Make It Personal, Not Just Personalized

Friday, February 26, 2016
Make It Personal, Not Just Personalized

Hello, <Name>, we have an offer just for you!

We’ve all seen it — advertising that shamelessly plugs in your name, birthday or other personal information. The idea has been around since computerized mail merge first paved the way for the printing of personalized greetings on direct mail letters (cue the ’80s music).

As personalized advertising mediums grew to include email, print and digital channels, the use of personalization became, well, less personal. The more times a recipient’s name appeared in an ad, the more obvious it became that the ad was anything but personal.

The unintended message may have left consumers thinking, “Sure, you know how to use my name five times in a single paragraph, but do you really know anything about me as a customer?”

The takeaway? Don’t confuse personalized with personal.

Advances in database marketing and the ability to track customer behaviors helped make personalized marketing more relevant (late ’90s and early 2000s). Marketers started making sense of “big data” and leveraging more than just a customer’s name and address to communicate with them.

For example, an auto marketer could use data to determine which customers were likely to lease a new vehicle in the next year and which type of models they might be interested in driving. This would give the marketer an opportunity to create communications that were both personal and relevant.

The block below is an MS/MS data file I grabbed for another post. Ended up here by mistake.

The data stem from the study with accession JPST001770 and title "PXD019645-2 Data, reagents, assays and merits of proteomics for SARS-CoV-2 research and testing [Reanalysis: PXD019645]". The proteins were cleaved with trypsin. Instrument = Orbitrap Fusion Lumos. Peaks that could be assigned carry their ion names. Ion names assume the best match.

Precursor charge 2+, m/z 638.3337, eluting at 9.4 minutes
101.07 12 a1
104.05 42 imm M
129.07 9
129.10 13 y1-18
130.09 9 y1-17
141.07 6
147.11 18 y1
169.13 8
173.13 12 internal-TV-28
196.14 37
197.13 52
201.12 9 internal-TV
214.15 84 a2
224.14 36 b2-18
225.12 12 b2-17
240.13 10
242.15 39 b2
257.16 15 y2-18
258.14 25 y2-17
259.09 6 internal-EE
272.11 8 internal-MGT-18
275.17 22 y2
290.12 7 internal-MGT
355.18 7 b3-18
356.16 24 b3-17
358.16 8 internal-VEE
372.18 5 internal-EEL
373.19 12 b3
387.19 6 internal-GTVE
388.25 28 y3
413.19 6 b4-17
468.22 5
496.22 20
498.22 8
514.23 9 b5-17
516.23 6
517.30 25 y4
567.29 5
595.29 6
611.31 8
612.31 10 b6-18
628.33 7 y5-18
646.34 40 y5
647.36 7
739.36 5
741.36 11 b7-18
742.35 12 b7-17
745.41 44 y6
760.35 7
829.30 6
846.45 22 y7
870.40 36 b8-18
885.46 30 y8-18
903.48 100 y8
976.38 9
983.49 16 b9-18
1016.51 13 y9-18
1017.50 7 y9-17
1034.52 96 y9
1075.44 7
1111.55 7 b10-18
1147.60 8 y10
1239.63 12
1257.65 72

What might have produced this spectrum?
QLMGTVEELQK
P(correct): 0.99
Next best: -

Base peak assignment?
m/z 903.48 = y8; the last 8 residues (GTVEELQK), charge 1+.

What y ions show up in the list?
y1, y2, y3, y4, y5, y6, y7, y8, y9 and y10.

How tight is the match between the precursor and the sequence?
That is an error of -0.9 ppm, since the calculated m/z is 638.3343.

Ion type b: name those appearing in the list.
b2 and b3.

The focus of any message should be relevancy. A truly relevant message, personalized or not, carries more influence than a message that merely starts with a recipient’s first name yet fails to engage with them.

Basing your message on a recipient’s stage in their customer life cycle or some other data trigger is one way to accomplish a more relevant message. But if you choose this option, make sure your message is timely and your data accurate.

One more tip: Always make the message about them — not you.

So now you know a bit more about the history of personalized marketing. As you approach your next marketing campaign, spend less time deciding whether your ad will be personalized. Spend more time thinking about how to make it personal.

Jeff Midgley

Content Strategist and Senior Copywriter


March 2015 – Present

Devise content strategies and write engaging copy to maximize customer engagement and value for clients. Develop communication flows and messaging strategies based on customer segmentation, market research and customer behavior.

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